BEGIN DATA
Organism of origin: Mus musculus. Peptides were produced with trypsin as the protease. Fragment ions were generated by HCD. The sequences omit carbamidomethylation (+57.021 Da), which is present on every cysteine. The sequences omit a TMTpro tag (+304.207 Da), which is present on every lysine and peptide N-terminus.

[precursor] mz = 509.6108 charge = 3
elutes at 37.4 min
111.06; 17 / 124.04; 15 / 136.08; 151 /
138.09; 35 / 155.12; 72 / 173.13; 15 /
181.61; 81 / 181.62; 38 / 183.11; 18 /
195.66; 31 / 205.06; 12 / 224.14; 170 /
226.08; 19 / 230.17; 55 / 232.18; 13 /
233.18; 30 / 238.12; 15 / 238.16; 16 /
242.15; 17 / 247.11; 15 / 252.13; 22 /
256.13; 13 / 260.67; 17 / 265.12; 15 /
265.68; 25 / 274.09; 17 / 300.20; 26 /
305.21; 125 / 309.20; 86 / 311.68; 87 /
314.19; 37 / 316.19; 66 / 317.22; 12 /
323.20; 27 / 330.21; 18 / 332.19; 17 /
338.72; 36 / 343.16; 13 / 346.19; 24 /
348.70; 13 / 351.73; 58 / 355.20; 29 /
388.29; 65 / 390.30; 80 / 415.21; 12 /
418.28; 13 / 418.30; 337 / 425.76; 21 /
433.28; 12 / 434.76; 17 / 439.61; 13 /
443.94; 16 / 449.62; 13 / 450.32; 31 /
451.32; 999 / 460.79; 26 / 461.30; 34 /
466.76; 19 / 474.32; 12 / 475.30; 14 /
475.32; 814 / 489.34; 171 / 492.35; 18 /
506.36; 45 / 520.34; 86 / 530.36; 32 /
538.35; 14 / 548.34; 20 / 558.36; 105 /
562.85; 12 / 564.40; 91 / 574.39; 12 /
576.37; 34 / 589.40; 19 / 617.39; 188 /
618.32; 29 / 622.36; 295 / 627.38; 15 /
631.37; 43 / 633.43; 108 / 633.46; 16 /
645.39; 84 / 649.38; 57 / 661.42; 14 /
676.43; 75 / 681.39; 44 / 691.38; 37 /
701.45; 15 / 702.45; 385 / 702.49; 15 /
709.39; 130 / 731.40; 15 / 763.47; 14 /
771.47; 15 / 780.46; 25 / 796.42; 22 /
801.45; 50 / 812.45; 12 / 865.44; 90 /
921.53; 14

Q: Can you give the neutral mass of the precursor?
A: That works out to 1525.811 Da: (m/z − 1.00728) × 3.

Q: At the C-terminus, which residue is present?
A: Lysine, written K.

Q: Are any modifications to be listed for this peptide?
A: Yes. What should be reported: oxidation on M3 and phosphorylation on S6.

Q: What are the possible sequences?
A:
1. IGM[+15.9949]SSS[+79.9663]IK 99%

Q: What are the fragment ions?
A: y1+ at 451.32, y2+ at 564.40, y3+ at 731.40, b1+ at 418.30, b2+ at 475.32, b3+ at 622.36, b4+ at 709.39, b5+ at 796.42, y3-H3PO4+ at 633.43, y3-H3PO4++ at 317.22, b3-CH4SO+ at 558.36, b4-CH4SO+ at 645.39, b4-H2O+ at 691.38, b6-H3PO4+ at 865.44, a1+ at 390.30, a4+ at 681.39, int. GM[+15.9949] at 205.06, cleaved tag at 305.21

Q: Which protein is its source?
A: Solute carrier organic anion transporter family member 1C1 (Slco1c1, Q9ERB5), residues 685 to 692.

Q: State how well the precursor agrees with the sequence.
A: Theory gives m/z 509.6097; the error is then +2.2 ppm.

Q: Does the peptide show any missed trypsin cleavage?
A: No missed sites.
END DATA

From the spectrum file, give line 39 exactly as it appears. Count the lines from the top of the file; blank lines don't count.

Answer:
A: That works out to 1525.811 Da: (m/z − 1.00728) × 3.